Champions Cup victory would put Van der Flier in pole position for the European prize | rugby federation
SCuriously, it’s been 10 years since an Irishman was last crowned European Player of the Year. The list of past winners is impressive – Antoine Dupont, Maro Itoje, Owen Farrell, Jonny Wilkinson – but an Anglo-French duopoly has existed since 2012 when Leinster, Ireland and Lions full-back Rob Kearney won the award.
This time around, the all-action Grégory Alldritt will be a big favorite if La Rochelle win the Champions Cup final on Saturday in Marseille. If Leinster win, however, they have three strong shortlisted candidates in Caelan Doris, James Lowe and Josh van der Flier. It is no disrespect to the excellent Doris and Lowe to suggest that the latter would be a worthy winner.
Because 29-year-old Van der Flier – pronounced as “fear” rather than “liar” – has been comfortably the most improved player in the Northern Hemisphere for the past 12 months. This time, a year ago, he was conspicuously overlooked during the British and Irish Lions’ tour of South Africa; if chosen this week, he would be almost inked in the back row of the test.
If there’s been a recurring image throughout this season, aside from the blue shirts of the conquering France national team, it’s Van der Flier’s unmistakable red headgear, either leaping over and over on the opportunities for breakdowns, or pointed out by television. cameras as the man of the match. He wasn’t named Irish Player of the Year this month on a whim.
So what did he suddenly start having for breakfast? The flanker seems to appreciate the joke – ‘I wish there was a little spinach I could put it down to’ – but the biggest difference is how he now approaches the game. There was a time when he might get bogged down in details and be so obsessed with not making any mistakes whatsoever that he began to limit the overall contribution he could offer.
Instead, encouraged by Australian international striker Scott Fardy, he made a deliberate effort to try to relax more. The transformation that followed was striking. “I guess I tried to develop my game a bit – to demand the ball more in attack, to get a bit more range and involvement and to have a bit more impact in defence. In the past two years I’ve probably made more mistakes than ever, before I would have been pretty strict with myself, just doing my part and doing simple things.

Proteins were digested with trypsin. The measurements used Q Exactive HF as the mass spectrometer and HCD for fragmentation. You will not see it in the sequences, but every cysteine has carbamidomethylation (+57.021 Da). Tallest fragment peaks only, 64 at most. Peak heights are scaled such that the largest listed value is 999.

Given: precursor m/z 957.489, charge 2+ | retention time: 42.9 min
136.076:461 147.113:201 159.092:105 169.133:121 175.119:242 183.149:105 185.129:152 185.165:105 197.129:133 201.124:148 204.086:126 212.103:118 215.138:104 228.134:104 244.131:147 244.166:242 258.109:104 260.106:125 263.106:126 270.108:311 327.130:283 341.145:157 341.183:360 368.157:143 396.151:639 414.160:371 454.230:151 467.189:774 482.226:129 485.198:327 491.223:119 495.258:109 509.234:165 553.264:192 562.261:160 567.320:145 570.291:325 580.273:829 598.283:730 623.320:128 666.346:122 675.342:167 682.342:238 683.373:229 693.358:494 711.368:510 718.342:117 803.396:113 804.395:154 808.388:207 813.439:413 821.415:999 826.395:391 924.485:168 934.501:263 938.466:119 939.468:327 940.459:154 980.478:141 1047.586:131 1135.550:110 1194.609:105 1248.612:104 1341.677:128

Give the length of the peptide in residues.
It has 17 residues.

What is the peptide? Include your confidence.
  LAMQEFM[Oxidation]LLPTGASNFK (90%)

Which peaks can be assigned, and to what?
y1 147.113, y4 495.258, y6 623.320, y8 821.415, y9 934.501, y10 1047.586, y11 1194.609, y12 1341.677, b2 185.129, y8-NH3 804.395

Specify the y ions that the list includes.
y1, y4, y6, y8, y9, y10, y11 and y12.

A simple lesson from former All Blacks captain Richie McCaw’s autobiography also helped. “At first, like me, he would be disappointed if he didn’t get any turnovers in a game. But after a while he started measuring himself more by how many chances he took. You might getting three turnovers but that might actually be a bad result because you should have had 12. That approach to rugby and performance has definitely helped me, otherwise you end up chasing.
Van der Flier, born in Wicklow, whose Dutch grandparents moved to Ireland in the 1950s to open a radiator factory, also cites the contribution of former England head coach Stuart Lancaster, now a cog in the key training at Leinster.
“He has a huge focus on improving individual players. He’s been an incredible asset, certainly to me because he’s a former No.7 himself. Stuart leads a lot of our day-to-day training and his knowledge of the growth of a team and an organizational culture, as well as [head coach] Leo Cullen has been great for us. I learned a lot from him.
Most of the credit, however, clearly goes to Van der Flier himself. “A year and a half ago I was kind of on a rotation with Will Connors, who was starting a lot of games. It really pushes you. You have to be better or people are going to pass you.
Since last year’s Lions squad was named, it’s telling that he has been on the winning side in 22 of the 24 games he has played. And here is now, an international of 40 selections who rubs shoulders with the crème de la crème of European rugby. If Leinster secure a fifth win in the competition, their red-hatted flanker will be a big reason why.